Patients were randomly selected, with the examinations in two Voluson 730 Expert and E8 devices (General Electric Healthcare, Zipf, Austria) equipped with volumetric convex (RAB4-8L) and endocardial (RIC5-9W) transducers. Cardiac assessment was performed by a single examiner (AIFL) immediately after the screening of the first trimester. Initially, we used the abdominal approach, associating the B mode to color Doppler, followed by vaginal approach. We aimed to obtain the plans of four heart chambers, left ventricular outflow tract and right ventricular outflow tract and aortic arch. In the plane of the four heart chambers, size, axis and symmetry of the chambers were assessed.

In the plans of the right and left ventricular outflow tract, there was the crossing of the great vessels, in addition to the similarity of their diameters. The plane of the aortic arch allowed the identification of the descending aorta. We considered "successful" when all four planes were obtained by abdominal and/or vaginal and "unsuccessful" when obtaining three or fewer plans.

After the two-dimensional evaluation, the assessment was performed by STIC associated with color Doppler. A four-dimensional assessment was performed immediately after the two-dimensional, starting with an abdominal approach, followed by vaginal. The acquisition of the STIC volumes was performed in the plane of the four heart chambers, wherever possible with the fetal back at 6h, with a scan time of 10 seconds and aperture angle of 20º.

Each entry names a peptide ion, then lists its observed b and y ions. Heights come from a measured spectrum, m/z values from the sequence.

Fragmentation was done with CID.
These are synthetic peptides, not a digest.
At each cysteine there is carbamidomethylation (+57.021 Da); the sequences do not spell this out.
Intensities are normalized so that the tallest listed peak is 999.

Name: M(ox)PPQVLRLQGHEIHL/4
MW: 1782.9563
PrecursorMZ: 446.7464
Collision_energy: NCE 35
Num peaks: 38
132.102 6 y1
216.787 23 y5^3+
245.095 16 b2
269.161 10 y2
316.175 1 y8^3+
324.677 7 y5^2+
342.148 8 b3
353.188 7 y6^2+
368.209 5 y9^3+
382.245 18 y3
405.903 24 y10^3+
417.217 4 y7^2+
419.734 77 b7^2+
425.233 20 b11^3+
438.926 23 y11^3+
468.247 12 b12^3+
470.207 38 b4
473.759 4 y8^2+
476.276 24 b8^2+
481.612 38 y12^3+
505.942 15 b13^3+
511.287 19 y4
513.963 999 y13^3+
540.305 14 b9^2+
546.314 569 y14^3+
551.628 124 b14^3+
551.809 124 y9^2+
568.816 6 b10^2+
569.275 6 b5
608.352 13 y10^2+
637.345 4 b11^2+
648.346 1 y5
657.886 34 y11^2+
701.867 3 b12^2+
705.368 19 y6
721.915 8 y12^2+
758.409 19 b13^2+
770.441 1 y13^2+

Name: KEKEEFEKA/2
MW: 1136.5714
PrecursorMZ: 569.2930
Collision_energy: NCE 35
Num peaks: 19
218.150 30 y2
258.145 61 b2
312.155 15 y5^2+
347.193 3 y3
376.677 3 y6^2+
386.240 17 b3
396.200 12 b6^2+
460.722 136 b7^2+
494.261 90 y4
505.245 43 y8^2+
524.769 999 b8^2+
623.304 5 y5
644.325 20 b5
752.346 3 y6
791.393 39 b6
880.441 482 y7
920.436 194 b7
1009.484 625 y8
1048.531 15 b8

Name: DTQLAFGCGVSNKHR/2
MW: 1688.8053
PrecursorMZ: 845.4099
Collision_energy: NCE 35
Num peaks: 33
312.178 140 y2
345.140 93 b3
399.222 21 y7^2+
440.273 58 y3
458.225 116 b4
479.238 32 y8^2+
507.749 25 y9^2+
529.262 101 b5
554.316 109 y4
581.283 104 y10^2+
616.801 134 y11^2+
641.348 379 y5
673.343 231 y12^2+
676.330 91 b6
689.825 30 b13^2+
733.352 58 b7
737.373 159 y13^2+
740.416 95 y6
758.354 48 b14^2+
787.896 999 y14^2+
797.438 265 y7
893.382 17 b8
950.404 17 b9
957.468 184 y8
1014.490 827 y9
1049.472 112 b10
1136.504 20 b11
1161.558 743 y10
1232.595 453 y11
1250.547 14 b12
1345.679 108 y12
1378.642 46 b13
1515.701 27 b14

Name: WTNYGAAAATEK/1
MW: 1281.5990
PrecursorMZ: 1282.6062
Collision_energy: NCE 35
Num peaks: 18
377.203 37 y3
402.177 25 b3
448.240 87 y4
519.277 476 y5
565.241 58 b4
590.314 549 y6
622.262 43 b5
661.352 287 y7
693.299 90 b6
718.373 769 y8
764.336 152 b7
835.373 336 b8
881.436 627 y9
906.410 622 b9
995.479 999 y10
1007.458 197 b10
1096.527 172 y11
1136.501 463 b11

The maximum scan time for each method was 30 minutes. All women returned at the age between 20 and 24 weeks for completion of two-dimensional echocardiography, in order to confirm normal fetal heart anatomy. The women were not followed-up, not being obtained their neonatal outcomes.

Statistical analysis was performed using SPSS software version 18.0 (SPSS Inc. Chicago, IL, USA). To assess the influence of BMI and CRL in fetal cardiac evaluation by abdominal and vaginal approaches, we used the unpaired t test. We used a significance level of P<0.05.



We assessed 57 pregnant women between 12 and 14 weeks (19 patients in each gestational age) who agreed to participate in the study, and 4 were not included because they had not the CRL > 84 mm. Therefore, for final statistical analysis were considered 53 pregnant women. The average maternal age was 27.8 ± 5.5 years (range of 14-39 years). The average CRL was 71.5 ± 8.6 mm (range of 55.9 to 84 mm). The median maternal BMI was 23.8 ± 2.6 kg/m2 (range of 17.5 to 29.9 kg/m2).